The agency alsoprovided a manual that details the protocol immigration detention facilities must follow when dealing with people with disabilities or special needs.

The document says, in part, that detainees who are identified as having “a cognitive, intellectual, or developmental disability” may be referred to a “multidisciplinary team”.

“Such detainees may face difficulties navigating the detention environment… Additionally, such detainees may not understand the process for requesting an accommodation or be aware of limitations on their access to facility programs,” the manual says. “Facility staff should provide appropriate assistance to a detainee with a cognitive, intellectual, or developmental disability, even if not explicitly requested (for example, reading and explaining a form to a detainee with limited cognitive abilities)”.

It is also required that the facility reports the identification of detainees with certain disabilities to the immigration agents in charge of the detainees’ case.

It isn’t clear if any of those steps were followed in Gaspar-García’s case.

“When we talked on the phone, he told me that he had to be taken to the clinic [in the detention center] the night he got there,” Dolores said of her brother. “When he gets nervous or has strong emotions we have to check his blood.”

Although during the raid on March 28 at the company TentLogix almost 30 immigrants were arrested, federal authorities insist that it was not an immigration raid but a “criminal search” conducted at the business. When agents arrived to serve the warrant, they found the group of undocumented workers, according to the authorities.

continues: ... 14679.html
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Re: ICE stories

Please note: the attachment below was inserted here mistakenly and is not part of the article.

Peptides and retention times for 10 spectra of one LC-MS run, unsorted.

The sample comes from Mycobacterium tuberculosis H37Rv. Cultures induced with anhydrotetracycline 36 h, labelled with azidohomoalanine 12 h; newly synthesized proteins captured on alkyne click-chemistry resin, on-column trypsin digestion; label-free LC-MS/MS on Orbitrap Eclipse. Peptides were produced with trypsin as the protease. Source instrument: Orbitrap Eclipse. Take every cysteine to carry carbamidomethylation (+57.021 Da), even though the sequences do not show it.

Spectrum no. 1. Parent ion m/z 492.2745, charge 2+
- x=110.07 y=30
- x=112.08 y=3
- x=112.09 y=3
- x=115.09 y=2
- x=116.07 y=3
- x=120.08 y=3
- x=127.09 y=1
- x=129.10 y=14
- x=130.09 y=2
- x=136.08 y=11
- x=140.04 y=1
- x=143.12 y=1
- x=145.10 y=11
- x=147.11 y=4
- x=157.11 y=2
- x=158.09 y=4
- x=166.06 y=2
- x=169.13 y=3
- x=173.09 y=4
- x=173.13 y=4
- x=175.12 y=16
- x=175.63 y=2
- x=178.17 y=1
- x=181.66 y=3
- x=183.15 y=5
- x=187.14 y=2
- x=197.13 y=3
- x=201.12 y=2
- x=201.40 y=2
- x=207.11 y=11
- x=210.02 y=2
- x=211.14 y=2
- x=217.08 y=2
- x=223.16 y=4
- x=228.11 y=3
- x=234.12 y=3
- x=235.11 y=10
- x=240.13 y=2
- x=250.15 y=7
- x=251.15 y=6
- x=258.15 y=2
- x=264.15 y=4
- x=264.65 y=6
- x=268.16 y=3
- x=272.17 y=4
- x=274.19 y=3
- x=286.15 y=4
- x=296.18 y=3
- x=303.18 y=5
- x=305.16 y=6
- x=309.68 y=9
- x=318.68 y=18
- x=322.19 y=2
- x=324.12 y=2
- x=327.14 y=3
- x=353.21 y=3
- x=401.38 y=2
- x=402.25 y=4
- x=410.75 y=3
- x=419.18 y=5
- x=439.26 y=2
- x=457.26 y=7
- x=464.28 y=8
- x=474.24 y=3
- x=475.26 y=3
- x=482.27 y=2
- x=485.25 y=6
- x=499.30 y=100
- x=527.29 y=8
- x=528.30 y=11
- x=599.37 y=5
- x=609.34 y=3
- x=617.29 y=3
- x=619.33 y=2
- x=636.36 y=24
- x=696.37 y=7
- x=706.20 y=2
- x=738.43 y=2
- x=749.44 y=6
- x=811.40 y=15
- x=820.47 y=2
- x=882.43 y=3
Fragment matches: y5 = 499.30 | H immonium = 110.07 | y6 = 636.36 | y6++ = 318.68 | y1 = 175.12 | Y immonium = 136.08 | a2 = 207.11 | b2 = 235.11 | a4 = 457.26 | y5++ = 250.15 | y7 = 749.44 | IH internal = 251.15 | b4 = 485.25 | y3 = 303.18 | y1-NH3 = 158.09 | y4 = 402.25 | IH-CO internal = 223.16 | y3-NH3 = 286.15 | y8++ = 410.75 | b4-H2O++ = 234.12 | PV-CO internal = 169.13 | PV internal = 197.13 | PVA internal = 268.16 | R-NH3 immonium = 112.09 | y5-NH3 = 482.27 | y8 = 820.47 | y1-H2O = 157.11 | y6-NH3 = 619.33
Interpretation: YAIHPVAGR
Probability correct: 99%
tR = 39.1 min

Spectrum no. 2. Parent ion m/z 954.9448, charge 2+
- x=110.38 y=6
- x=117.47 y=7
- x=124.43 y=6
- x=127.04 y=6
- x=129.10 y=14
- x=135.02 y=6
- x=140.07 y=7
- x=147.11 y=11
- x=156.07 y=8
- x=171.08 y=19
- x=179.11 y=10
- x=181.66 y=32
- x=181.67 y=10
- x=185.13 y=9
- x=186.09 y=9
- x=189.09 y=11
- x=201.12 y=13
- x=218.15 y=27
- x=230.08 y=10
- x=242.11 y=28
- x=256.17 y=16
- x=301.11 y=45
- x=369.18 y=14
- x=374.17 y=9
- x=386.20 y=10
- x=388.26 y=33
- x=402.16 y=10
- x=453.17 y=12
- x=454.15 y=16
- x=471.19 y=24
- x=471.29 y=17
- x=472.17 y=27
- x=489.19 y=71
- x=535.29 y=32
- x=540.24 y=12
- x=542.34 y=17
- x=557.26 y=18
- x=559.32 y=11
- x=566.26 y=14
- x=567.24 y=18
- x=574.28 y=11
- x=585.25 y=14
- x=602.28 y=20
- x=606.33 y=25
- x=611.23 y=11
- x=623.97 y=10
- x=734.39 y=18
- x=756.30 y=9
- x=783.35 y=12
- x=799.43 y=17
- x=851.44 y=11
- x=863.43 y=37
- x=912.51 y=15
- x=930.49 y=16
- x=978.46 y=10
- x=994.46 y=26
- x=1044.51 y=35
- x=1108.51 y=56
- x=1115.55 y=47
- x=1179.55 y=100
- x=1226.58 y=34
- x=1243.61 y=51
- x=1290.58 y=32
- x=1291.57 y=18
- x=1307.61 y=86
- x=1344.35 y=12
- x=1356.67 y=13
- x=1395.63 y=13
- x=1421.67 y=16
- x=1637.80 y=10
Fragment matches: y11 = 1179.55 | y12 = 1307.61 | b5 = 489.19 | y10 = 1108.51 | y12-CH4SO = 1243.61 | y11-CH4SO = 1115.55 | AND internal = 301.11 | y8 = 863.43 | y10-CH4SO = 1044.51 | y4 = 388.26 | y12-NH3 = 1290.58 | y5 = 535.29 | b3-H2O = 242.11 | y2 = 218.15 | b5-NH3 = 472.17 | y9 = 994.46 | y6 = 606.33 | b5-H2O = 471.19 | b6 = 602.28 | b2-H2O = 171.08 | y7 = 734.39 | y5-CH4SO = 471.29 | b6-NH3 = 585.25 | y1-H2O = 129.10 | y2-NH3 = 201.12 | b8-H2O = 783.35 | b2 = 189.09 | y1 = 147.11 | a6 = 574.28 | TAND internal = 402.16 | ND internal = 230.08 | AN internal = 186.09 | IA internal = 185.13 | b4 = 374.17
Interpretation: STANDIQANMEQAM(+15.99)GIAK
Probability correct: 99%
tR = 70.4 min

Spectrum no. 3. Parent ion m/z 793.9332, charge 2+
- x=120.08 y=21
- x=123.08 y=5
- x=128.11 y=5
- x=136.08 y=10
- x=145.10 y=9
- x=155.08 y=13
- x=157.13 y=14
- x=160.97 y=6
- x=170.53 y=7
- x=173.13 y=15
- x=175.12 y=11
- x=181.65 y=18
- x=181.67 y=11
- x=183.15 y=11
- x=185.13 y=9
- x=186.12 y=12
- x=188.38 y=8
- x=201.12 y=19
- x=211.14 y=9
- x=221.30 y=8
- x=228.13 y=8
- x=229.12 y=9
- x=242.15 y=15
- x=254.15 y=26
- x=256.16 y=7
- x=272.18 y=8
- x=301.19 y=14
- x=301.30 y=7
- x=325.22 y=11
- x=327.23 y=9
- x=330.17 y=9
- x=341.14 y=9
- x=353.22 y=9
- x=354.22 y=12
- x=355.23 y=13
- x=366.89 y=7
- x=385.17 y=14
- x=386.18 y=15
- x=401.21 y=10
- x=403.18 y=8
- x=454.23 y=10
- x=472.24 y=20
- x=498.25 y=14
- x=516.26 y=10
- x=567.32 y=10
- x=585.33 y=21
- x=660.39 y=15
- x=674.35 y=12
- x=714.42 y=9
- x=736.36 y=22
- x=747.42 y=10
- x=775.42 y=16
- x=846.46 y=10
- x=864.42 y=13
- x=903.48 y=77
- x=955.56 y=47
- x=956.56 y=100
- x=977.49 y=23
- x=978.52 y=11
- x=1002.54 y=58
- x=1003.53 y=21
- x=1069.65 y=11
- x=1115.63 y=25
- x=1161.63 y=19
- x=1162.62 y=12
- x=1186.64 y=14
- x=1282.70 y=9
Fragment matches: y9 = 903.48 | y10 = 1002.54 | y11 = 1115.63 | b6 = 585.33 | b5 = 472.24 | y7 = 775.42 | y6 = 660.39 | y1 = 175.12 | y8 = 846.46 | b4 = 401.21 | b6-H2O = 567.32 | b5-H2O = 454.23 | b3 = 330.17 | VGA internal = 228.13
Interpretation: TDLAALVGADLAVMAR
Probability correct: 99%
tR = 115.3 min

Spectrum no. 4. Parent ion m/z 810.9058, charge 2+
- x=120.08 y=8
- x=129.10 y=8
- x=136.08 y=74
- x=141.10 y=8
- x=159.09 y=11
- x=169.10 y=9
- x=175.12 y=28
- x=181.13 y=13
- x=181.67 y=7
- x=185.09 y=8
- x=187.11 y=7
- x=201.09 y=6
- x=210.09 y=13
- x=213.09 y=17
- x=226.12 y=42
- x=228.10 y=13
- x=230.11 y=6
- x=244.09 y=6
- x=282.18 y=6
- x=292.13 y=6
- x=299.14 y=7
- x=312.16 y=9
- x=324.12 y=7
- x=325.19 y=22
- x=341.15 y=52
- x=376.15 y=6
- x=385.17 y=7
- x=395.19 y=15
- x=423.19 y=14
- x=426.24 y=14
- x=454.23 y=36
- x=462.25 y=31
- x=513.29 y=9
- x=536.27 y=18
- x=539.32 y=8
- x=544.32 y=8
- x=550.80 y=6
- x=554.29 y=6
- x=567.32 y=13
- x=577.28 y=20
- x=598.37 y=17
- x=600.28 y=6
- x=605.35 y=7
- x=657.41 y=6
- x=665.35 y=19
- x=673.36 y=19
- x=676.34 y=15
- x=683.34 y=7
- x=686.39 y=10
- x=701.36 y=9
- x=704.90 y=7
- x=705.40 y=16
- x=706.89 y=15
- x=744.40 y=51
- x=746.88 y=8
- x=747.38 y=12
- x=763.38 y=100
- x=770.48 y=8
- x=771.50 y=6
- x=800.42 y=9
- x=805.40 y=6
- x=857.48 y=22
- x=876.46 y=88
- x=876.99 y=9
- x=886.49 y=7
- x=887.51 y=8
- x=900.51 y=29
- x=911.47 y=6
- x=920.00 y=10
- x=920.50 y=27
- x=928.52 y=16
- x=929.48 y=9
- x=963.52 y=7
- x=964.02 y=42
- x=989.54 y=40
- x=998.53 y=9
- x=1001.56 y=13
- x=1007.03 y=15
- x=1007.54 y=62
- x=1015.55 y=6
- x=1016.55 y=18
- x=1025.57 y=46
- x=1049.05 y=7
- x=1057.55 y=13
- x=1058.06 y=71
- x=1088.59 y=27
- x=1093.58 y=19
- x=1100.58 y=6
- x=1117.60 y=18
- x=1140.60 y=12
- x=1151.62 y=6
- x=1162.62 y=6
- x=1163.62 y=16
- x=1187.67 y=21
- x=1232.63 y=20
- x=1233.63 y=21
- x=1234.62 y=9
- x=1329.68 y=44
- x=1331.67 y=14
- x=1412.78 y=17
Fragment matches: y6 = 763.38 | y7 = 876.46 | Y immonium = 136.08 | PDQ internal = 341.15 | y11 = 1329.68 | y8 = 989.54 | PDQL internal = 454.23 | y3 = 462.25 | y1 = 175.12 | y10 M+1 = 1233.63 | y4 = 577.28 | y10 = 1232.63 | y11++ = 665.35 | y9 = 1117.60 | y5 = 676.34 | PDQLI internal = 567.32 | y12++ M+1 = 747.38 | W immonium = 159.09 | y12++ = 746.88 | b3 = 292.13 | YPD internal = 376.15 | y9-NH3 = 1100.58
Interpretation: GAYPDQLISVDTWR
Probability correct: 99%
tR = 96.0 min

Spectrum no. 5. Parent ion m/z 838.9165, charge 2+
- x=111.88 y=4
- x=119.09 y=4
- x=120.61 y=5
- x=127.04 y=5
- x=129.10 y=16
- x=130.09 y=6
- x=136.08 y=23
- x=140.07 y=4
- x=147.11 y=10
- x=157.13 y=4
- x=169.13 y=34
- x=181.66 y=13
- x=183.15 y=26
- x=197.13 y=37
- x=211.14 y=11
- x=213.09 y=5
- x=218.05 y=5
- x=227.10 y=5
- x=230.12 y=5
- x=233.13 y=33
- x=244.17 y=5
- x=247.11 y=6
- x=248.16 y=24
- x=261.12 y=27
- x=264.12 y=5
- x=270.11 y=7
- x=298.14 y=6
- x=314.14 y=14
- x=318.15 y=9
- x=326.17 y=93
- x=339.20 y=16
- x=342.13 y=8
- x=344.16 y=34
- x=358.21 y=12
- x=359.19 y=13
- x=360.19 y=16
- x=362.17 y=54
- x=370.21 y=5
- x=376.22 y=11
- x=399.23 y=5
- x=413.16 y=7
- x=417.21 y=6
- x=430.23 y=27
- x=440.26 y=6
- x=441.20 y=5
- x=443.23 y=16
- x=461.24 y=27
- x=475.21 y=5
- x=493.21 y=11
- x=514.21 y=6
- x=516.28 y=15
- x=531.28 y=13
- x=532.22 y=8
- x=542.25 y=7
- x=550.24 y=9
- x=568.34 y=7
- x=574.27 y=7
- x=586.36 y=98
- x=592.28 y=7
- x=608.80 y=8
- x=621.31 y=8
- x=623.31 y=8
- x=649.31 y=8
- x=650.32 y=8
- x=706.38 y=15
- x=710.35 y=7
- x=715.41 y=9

Postby Jerky » Mon Apr 23, 2018 1:57 am

This is grotesque Gestapo / Stasi level bullshit that we're seeing, and hardly anybody raises a peep because it's pretty much exclusively people of color being unceremoniously gathered up in vans like so much dirty laundry and whisked away from their homes and families in the dead of night (or, even worse for its shamlessness, under the full light of day). Has anyone here ever heard of a Canadian or a Swedish person being hunted down and chained like an animal for staying beyond their work or student visa due dates? I sure as hell haven't.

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Re: ICE stories

Postby seemslikeadream » Fri Apr 27, 2018 10:25 am

ICE held an American man in custody for 1,273 days. He’s not the only one who had to prove his citizenship

Immigration officers in the United States operate under a cardinal rule: Keep your hands off Americans.

But Immigration and Customs Enforcement agents repeatedly target U.S. citizens for deportation by mistake, making wrongful arrests based on incomplete government records, bad data and lax investigations, according to a Times review of federal lawsuits, internal ICE documents and interviews.

Since 2012, ICE has released from its custody more than 1,480 people after investigating their citizenship claims, according to agency figures. And a Times review of Department of Justice records and interviews with immigration attorneys uncovered hundreds of additional cases in the country’s immigration courts in which people were forced to prove they are Americans and sometimes spent months or even years in detention.